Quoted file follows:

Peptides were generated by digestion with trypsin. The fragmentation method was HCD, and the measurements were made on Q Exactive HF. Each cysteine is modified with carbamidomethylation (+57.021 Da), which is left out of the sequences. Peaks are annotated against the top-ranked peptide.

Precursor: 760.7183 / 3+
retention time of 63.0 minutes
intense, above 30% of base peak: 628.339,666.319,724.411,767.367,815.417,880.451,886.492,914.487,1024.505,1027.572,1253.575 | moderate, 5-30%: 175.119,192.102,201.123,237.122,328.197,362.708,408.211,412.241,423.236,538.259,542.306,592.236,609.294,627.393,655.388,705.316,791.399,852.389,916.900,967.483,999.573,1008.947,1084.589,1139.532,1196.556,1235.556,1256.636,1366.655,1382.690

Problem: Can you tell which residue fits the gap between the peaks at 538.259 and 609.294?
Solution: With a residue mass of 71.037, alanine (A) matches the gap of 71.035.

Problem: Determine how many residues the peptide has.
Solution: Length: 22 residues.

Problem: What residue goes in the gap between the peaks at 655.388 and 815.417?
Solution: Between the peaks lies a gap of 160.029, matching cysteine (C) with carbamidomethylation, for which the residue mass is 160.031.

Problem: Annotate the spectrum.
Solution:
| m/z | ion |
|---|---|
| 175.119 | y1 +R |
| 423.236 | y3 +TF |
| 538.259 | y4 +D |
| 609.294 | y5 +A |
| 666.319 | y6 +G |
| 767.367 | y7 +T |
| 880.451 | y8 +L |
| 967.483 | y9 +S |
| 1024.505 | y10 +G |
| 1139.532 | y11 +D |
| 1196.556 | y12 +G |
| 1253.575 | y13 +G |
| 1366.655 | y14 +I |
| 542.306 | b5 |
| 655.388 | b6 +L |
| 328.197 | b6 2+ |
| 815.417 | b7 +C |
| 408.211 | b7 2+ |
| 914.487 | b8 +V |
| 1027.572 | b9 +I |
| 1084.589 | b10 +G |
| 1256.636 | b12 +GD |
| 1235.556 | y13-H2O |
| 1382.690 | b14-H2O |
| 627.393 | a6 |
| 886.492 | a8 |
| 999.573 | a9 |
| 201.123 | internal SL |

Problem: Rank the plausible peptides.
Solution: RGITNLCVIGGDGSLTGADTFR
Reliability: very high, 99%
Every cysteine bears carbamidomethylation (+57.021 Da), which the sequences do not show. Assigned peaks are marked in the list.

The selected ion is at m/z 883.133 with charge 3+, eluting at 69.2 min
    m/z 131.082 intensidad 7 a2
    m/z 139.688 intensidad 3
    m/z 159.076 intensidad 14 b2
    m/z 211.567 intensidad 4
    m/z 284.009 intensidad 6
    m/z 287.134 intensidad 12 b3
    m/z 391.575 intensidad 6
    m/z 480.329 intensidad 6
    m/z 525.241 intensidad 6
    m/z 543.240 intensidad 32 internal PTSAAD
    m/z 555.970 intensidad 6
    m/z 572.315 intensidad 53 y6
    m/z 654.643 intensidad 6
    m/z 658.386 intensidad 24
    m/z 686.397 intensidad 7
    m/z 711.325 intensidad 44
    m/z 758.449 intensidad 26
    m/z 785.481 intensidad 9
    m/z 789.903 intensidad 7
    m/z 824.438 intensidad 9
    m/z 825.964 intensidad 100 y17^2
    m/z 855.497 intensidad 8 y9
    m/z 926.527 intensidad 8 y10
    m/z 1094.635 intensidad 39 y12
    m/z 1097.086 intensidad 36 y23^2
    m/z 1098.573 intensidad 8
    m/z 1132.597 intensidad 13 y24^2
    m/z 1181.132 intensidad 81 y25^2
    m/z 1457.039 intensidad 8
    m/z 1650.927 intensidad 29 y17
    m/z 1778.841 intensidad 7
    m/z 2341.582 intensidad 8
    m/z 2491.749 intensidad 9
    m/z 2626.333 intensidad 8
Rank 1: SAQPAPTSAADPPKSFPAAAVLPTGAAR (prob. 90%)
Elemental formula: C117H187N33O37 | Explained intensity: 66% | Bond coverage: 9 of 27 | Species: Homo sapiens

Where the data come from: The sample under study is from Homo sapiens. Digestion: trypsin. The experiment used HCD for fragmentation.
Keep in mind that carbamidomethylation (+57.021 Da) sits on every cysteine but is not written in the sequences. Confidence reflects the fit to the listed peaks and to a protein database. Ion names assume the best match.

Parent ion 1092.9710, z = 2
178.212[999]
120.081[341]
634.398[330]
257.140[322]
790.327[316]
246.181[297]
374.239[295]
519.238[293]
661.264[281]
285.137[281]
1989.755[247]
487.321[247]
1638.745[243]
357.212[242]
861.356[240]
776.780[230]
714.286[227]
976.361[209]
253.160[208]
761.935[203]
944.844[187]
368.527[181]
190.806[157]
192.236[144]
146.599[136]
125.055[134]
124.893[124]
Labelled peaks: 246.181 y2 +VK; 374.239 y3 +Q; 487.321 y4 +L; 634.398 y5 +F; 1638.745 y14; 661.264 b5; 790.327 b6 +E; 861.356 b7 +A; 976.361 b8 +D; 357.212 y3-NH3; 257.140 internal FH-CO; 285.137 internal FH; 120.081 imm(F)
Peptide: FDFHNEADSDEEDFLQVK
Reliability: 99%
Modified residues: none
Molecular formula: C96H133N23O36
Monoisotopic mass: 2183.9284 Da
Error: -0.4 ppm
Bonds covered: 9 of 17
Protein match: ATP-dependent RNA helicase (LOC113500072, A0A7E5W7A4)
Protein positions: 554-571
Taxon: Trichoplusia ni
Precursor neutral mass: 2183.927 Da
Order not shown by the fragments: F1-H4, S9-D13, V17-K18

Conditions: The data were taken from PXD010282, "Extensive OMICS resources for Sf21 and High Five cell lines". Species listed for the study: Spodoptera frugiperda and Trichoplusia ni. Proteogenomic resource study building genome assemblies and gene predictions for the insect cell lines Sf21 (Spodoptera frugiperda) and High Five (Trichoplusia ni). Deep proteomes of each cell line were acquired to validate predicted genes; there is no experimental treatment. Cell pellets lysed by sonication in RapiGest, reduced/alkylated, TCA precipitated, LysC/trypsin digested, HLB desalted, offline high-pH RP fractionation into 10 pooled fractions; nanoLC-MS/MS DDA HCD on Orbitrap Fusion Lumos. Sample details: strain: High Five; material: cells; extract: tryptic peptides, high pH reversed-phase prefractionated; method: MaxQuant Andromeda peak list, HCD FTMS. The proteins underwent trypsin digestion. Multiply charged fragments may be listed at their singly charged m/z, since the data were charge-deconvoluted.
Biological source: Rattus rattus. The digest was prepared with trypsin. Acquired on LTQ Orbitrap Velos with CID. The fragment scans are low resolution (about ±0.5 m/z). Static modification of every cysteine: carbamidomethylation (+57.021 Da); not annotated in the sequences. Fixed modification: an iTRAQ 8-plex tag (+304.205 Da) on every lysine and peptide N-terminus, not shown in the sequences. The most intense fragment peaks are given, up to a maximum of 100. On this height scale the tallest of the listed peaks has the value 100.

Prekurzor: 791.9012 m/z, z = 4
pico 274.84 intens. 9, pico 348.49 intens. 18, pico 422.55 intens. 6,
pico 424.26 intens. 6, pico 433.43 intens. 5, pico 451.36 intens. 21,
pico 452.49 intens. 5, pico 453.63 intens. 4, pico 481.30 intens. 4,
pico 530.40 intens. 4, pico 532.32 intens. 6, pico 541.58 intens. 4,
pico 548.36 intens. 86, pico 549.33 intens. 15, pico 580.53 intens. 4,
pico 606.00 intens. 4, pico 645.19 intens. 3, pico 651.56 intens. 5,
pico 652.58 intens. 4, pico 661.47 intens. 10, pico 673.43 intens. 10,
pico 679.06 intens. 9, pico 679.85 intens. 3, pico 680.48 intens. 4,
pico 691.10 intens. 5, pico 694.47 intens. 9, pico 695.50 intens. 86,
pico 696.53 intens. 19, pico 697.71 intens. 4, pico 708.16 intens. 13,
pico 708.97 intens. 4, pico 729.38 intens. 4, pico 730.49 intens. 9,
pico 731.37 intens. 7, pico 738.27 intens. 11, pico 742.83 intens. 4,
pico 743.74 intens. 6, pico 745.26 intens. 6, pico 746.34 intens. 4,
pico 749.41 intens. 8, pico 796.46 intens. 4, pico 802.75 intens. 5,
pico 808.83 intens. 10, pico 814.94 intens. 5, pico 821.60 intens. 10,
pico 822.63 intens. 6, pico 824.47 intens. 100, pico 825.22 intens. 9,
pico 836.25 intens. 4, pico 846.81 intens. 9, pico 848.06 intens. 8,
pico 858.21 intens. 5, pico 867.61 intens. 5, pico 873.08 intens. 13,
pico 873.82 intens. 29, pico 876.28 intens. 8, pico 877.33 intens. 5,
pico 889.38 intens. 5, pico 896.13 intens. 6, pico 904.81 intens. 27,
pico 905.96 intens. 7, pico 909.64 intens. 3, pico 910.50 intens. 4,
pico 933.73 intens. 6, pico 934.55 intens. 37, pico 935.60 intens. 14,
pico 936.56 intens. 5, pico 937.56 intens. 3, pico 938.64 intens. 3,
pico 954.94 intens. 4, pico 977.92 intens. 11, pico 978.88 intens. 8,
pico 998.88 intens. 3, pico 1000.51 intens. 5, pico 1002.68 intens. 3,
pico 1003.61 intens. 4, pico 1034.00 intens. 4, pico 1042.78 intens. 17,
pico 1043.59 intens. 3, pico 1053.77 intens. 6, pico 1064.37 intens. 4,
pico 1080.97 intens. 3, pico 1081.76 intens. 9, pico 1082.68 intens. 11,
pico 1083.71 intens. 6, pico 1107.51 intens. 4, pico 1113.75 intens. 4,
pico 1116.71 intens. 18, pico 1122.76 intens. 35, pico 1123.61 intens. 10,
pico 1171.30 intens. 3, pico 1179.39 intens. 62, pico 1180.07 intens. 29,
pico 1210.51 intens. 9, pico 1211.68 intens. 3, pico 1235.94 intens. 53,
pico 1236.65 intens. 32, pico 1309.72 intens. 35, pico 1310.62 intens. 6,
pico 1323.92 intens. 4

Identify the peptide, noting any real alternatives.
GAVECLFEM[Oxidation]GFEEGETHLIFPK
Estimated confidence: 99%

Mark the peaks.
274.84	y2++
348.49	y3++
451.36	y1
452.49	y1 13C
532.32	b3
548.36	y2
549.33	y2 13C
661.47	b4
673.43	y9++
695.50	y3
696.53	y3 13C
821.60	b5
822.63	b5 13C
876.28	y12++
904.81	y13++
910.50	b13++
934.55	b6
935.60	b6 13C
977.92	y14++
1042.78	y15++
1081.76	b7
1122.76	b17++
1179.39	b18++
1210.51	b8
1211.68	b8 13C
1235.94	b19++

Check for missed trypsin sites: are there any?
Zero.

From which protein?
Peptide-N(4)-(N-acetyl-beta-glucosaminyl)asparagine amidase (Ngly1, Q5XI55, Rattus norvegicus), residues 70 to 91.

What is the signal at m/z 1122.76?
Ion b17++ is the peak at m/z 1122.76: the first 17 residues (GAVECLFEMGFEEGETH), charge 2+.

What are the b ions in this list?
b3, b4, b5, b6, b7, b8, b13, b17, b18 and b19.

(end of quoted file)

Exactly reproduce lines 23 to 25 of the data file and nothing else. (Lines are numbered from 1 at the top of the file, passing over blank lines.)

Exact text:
| 1024.505 | y10 +G |
| 1139.532 | y11 +D |
| 1196.556 | y12 +G |